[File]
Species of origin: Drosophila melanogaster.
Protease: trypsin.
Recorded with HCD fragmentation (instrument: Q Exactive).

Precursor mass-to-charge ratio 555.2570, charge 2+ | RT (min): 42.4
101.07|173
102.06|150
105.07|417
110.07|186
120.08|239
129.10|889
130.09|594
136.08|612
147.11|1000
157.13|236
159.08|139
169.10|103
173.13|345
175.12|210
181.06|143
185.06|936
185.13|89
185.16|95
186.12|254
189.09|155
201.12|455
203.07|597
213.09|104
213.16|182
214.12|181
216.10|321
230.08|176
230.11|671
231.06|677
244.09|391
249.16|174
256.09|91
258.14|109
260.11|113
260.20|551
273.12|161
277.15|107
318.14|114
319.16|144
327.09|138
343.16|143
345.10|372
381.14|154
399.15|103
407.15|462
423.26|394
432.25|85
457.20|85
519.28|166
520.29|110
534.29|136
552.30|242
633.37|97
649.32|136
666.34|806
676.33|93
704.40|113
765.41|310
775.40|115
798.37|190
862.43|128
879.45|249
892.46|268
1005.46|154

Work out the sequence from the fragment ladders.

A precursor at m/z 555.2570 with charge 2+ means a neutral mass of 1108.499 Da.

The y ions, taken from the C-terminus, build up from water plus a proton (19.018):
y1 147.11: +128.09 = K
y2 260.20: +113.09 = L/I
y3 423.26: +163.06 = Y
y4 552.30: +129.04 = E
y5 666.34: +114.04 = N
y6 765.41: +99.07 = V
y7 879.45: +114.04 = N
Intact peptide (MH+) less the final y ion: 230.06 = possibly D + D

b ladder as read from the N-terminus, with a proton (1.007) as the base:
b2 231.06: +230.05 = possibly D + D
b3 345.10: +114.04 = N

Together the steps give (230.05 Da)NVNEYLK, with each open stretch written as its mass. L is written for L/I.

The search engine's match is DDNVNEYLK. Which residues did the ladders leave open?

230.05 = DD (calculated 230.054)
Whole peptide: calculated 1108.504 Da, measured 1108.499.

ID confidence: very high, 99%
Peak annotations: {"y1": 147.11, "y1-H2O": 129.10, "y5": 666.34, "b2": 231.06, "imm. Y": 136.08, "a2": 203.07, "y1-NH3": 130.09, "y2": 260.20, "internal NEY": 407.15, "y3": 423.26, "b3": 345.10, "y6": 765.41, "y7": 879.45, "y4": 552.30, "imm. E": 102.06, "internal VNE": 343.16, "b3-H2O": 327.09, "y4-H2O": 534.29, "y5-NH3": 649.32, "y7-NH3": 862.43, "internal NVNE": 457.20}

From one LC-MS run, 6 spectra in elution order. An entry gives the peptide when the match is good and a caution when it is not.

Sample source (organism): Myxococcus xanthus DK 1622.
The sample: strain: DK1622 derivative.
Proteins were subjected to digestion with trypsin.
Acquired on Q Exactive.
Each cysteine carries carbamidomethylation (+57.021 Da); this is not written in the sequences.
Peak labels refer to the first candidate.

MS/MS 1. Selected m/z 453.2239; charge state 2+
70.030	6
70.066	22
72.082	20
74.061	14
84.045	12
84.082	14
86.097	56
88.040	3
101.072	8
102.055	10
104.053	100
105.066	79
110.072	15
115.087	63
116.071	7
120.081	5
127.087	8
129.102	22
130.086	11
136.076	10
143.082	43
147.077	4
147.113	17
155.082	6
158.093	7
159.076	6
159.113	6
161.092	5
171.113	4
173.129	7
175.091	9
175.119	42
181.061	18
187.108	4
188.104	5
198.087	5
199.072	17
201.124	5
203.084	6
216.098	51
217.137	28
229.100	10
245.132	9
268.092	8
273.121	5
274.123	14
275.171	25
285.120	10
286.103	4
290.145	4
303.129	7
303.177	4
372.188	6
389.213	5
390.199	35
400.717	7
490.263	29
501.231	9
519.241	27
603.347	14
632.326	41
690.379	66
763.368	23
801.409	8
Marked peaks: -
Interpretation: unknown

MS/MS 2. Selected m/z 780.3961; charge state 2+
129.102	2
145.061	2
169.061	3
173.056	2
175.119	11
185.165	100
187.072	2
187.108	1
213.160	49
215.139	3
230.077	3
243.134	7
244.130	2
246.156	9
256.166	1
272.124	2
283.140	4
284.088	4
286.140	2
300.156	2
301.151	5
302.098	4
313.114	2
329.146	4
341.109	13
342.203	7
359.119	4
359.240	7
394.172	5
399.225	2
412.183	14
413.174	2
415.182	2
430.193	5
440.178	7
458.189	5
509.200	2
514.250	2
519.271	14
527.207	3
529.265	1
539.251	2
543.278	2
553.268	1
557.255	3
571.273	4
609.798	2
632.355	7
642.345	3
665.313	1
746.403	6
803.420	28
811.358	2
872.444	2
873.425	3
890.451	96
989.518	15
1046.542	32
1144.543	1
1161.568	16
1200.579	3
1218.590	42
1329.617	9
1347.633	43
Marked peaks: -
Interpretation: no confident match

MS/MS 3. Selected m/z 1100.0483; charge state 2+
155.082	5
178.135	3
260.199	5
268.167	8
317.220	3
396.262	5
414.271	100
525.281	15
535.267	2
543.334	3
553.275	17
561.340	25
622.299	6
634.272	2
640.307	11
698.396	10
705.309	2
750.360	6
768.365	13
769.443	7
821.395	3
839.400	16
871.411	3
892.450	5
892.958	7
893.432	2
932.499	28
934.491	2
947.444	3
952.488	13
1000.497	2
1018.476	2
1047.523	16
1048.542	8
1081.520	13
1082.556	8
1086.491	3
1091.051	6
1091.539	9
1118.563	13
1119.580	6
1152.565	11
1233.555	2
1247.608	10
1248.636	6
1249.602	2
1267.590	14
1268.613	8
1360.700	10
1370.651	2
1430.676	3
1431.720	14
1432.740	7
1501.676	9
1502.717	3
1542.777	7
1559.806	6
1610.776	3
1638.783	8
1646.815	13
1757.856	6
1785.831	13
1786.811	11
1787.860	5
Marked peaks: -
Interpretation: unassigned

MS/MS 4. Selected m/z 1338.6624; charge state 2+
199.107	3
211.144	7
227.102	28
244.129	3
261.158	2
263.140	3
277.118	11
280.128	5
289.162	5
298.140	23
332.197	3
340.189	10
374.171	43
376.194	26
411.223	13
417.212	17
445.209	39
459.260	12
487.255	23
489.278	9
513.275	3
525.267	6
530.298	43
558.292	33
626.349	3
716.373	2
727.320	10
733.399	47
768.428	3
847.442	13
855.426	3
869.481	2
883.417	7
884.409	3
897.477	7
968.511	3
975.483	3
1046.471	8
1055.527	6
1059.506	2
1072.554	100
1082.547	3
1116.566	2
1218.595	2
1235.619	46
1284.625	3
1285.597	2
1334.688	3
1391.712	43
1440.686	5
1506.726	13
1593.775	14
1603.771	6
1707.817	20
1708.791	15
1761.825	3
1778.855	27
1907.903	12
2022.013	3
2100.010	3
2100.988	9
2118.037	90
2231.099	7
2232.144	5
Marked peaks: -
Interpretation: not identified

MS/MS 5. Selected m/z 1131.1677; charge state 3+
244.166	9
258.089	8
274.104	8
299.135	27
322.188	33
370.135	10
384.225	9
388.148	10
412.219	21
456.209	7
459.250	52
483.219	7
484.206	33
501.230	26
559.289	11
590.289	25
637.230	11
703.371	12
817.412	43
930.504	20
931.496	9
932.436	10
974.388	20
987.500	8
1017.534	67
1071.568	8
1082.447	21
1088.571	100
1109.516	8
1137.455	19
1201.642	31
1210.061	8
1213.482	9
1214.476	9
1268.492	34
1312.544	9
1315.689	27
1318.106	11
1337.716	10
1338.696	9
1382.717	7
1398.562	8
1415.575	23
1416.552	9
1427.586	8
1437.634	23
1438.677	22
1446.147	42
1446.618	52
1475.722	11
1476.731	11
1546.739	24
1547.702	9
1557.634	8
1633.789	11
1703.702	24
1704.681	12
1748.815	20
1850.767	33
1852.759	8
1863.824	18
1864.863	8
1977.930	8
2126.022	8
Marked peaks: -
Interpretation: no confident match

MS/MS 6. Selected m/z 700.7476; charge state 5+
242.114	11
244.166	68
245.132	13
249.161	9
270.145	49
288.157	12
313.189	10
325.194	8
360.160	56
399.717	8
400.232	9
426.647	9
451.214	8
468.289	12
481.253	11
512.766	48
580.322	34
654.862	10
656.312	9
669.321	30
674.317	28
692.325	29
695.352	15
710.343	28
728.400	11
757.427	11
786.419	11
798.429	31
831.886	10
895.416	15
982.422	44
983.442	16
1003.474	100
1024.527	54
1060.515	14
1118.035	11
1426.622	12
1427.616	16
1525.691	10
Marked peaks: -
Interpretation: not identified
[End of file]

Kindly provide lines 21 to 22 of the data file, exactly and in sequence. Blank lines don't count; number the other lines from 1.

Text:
185.13|89
185.16|95